I am a 55-year-old “retired” accountant. Seven years ago, I was diagnosed with Parkinson’s disease (PD). I was athletic and actively participated in sports during high school and excelled at football. I have two kids who are both about to enter college. I first noted the onset of tremors in my left hand when I was 40 years old. Movements of my arms and legs became stiff and over a short period, my writing became small and nearly illegible, and my voice became feeble. Many times per day, people asked me to repeat what I had said.
I’ve participated in several clinical trials but with little improvement. I undergo physical therapy and gait therapy several times per week that decrease the progression of my disease. Due to my physical deterioration, I was forced to retire at age 51 after 26 years. Early retirement was especially sad because my memory and intellectual function remained intact.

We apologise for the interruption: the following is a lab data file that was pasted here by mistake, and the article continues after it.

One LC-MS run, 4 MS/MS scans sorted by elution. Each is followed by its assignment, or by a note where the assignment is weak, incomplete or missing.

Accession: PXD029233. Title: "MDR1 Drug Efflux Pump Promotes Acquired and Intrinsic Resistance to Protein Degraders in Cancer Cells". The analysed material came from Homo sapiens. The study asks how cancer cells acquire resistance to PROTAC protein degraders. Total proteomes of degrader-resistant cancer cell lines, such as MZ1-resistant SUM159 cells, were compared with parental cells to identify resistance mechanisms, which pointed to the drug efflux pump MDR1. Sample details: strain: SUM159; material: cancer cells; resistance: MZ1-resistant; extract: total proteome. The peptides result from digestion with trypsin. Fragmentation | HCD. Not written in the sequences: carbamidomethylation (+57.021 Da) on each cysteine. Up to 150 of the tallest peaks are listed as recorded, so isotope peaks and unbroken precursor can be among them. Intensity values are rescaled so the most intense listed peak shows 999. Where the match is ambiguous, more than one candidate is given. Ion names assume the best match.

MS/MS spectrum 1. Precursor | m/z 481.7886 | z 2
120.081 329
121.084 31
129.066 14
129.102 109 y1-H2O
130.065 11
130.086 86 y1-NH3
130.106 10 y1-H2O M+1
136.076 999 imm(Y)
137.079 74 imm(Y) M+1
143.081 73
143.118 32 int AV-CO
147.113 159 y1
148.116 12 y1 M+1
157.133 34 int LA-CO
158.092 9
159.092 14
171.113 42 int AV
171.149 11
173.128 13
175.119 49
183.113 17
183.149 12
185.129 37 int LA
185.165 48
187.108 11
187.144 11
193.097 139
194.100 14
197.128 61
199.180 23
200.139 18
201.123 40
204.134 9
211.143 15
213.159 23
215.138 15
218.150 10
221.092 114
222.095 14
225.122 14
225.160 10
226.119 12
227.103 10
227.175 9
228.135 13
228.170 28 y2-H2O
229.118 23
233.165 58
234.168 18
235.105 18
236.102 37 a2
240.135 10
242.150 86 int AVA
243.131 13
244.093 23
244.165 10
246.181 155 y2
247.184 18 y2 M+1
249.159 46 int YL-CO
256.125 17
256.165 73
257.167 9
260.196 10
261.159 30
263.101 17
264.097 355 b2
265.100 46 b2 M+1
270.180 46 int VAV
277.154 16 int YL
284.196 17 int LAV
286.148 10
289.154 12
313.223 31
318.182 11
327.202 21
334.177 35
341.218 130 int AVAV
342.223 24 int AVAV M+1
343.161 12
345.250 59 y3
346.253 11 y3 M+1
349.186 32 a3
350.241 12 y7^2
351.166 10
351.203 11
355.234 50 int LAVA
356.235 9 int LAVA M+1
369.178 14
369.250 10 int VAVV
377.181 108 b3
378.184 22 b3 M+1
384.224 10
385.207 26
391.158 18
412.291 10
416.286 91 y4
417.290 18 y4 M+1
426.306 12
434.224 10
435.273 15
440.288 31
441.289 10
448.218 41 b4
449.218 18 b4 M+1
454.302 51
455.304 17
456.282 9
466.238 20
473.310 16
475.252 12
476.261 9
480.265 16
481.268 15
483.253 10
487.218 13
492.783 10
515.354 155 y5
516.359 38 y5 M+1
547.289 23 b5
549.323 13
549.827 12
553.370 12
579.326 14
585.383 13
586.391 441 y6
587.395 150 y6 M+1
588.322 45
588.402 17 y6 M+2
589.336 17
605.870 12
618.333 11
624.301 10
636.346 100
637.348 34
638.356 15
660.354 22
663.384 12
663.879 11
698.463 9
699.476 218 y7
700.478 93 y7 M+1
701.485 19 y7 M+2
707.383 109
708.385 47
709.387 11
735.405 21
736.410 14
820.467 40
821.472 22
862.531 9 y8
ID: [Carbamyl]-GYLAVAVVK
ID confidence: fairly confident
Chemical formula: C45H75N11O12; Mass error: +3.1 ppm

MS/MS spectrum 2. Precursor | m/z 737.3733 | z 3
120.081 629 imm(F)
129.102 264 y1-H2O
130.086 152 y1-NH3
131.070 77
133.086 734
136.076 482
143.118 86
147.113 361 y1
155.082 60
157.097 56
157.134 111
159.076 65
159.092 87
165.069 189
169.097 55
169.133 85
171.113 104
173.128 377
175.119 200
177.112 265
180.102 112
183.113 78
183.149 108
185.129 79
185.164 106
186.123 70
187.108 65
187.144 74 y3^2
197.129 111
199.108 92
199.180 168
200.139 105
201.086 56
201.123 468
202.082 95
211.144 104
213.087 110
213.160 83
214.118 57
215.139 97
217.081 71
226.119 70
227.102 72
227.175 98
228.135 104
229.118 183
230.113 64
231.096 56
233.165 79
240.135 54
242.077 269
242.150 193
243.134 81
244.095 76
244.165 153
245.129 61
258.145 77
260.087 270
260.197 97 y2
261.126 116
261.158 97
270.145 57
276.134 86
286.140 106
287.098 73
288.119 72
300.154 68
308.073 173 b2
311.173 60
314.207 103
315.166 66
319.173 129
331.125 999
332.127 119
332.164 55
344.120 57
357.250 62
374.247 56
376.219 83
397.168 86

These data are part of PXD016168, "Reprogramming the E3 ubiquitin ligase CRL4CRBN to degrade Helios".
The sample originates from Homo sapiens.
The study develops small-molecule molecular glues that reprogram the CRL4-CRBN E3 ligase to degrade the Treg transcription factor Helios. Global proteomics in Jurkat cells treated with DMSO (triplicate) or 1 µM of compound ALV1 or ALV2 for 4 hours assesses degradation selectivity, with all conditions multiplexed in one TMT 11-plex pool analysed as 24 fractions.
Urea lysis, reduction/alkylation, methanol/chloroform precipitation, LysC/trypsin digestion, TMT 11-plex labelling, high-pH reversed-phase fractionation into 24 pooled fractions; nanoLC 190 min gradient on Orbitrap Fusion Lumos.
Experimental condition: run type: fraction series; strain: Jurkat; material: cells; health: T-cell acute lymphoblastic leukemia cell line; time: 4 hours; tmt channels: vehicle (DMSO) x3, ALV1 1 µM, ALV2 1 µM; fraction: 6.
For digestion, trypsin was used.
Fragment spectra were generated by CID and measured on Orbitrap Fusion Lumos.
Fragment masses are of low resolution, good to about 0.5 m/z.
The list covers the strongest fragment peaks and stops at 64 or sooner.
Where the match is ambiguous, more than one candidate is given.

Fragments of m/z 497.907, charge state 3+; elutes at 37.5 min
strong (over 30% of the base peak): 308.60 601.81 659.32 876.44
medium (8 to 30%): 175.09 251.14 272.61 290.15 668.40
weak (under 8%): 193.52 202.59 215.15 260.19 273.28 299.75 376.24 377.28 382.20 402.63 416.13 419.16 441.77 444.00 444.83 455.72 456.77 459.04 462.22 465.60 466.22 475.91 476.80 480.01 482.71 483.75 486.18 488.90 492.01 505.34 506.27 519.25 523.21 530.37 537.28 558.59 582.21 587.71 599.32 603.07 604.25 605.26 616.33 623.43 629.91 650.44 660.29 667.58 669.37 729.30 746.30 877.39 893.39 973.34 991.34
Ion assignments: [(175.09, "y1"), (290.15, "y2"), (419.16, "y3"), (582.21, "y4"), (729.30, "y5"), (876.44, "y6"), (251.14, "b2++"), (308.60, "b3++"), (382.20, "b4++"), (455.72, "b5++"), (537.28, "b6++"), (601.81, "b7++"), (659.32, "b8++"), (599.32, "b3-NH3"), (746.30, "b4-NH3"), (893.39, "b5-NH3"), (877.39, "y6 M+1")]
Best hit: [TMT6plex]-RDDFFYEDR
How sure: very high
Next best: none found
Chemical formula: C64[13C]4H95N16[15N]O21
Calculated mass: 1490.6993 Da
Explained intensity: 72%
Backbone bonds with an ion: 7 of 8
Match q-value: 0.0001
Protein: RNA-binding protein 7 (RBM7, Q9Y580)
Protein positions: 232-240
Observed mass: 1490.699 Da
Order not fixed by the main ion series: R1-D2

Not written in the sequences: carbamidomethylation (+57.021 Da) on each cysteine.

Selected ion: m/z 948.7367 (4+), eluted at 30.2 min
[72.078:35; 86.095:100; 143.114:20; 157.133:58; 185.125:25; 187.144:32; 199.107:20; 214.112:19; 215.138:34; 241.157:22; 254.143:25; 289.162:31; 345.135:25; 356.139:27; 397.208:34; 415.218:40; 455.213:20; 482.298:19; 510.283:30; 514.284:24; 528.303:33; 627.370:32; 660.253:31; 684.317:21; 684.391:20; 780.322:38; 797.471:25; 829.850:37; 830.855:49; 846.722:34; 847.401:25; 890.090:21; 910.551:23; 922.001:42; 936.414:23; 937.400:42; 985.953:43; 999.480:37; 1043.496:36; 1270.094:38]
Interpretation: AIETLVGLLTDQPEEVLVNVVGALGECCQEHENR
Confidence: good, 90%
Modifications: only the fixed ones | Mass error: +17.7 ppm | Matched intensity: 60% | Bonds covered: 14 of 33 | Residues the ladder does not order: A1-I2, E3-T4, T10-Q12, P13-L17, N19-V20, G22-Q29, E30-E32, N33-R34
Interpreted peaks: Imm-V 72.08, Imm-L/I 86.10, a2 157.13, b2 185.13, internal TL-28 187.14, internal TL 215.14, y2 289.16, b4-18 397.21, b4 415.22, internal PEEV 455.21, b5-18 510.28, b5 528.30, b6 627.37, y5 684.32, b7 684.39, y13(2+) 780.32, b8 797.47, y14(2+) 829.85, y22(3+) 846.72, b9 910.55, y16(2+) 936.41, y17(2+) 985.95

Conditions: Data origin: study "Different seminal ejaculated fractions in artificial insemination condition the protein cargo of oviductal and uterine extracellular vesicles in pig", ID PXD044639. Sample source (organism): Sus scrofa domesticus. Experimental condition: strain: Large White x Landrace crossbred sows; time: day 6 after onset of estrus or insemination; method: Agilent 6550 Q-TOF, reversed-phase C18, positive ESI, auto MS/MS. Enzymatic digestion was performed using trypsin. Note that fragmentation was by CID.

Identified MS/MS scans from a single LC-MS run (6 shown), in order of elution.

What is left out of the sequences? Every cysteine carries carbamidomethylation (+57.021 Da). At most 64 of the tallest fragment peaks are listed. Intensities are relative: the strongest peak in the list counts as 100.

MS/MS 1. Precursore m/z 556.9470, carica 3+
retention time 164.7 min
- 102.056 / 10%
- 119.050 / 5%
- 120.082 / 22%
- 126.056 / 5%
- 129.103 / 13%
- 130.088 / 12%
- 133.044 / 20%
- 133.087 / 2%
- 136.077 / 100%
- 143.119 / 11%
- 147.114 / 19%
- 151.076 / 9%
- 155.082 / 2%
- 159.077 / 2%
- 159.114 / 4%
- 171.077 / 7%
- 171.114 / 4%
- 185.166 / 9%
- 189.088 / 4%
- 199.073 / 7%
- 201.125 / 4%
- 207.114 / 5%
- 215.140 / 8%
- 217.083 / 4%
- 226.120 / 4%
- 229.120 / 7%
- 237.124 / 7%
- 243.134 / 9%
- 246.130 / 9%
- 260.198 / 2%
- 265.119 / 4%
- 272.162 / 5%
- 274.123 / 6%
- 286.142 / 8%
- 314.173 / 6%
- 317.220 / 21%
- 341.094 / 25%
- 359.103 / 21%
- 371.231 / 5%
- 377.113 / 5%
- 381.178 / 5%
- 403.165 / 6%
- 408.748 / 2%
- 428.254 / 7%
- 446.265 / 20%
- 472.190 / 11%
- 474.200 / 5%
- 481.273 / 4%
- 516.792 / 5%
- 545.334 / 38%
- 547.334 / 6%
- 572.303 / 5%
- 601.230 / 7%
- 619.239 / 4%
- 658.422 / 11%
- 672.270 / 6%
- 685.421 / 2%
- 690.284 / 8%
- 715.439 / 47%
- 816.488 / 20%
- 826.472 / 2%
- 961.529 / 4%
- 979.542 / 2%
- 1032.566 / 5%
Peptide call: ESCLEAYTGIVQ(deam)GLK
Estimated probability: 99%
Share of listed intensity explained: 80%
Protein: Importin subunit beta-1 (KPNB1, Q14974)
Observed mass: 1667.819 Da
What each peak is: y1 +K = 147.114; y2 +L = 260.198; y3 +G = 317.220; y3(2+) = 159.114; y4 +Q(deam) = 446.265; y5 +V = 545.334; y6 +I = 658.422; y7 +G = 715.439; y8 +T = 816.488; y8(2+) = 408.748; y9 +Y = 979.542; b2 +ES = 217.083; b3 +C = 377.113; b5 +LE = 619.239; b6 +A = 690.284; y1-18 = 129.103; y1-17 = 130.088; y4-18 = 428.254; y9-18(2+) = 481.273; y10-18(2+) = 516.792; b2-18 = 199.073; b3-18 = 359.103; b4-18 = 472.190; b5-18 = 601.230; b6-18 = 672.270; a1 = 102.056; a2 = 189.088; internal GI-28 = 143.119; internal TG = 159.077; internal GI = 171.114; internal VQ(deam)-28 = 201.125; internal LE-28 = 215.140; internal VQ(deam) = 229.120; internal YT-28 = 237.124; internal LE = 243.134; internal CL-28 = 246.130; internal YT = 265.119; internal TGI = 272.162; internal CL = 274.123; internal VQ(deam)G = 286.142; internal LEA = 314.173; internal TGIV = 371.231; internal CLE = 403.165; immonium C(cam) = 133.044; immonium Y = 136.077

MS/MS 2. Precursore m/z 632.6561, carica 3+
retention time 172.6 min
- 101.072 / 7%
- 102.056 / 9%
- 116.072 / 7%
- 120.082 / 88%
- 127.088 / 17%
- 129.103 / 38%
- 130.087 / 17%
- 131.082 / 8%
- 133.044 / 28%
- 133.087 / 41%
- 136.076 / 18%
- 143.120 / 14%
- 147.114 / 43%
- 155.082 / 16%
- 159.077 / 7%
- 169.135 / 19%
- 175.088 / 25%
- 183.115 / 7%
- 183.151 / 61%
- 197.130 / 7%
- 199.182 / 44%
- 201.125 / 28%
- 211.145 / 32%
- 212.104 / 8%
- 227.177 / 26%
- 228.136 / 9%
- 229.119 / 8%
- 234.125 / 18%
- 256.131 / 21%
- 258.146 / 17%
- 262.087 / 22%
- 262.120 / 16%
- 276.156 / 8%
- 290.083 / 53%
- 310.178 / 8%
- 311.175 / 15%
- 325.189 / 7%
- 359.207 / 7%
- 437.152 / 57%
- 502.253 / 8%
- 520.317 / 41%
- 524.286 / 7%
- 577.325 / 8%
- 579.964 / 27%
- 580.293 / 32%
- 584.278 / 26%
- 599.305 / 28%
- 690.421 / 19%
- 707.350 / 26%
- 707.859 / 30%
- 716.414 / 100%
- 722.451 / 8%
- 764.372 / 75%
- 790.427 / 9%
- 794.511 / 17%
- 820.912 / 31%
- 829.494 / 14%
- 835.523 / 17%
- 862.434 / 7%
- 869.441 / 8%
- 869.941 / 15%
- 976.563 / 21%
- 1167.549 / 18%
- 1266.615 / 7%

I am blessed with a supportive wife and family. Unfortunately, my wife’s spare time is consumed with taking care of my daily needs. I’ve passed through several emotional stages with my disease, including denial, anxiety, and now acceptance. Like my idol Muhammad Ali, I am determined to fight Parkinson’s disease one day at a time.
I have faith that I’ll see a cure in my lifetime. The scientists and researchers at NeuroCures give me hope that novel treatments and unique biomedical delivery systems to treat and in some cases reverse the devastating effects of Parkinson’s disease are on the horizon.
At NeuroCures, we believe that collaborative research is the key to breakthrough discoveries. Because many diseases share commonalities at the molecular, cellular and genetic levels, novel breakthroughs for one type of disorder are often applicable to others. This “Halo Effect” is a synergistic process that results in accelerated progress and learning that helps us find cures faster. We champion in-depth clinical expertise with a strong patient focus. With your help, real solutions are in reach. Choose hope—support us as our multidisciplinary research in Parkinson’s disease, Alzheimer’s disease, Multiple Sclerosis, Lou Gehrig’s disease (ALS) as well as traumatic brain and spinal cord injuries creates a Halo Effect today for cures tomorrow.